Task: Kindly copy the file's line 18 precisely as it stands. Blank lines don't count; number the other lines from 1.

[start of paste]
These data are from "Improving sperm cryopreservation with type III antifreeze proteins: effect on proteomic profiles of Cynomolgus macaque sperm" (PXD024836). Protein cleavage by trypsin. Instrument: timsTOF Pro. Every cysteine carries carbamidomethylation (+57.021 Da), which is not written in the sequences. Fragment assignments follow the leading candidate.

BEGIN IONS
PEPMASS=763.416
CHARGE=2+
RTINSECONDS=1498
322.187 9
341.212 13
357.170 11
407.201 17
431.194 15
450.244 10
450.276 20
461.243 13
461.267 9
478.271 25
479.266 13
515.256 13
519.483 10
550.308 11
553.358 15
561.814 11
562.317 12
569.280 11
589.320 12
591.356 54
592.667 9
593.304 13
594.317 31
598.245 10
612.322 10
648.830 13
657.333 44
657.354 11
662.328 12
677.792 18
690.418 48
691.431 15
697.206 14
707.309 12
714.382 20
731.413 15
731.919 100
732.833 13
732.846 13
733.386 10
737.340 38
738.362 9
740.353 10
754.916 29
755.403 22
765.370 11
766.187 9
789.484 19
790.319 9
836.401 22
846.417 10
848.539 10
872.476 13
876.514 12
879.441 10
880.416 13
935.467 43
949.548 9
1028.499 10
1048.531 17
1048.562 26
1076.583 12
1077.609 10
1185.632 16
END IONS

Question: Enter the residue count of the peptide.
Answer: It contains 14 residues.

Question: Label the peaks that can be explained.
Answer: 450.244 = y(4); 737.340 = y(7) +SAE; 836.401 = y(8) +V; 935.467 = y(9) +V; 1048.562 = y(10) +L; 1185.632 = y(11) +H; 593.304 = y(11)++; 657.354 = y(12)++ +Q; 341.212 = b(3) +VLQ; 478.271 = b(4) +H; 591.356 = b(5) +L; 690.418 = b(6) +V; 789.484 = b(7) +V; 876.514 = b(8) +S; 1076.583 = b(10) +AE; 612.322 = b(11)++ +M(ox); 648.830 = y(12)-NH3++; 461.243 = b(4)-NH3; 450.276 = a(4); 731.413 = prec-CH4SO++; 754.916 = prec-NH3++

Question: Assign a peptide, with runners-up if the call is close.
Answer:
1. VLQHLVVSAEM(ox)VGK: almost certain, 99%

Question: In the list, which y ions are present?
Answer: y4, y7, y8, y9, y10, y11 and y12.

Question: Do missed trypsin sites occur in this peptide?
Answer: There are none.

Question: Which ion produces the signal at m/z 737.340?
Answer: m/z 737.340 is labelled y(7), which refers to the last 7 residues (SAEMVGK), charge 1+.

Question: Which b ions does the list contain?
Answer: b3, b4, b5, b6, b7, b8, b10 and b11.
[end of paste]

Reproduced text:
519.483 10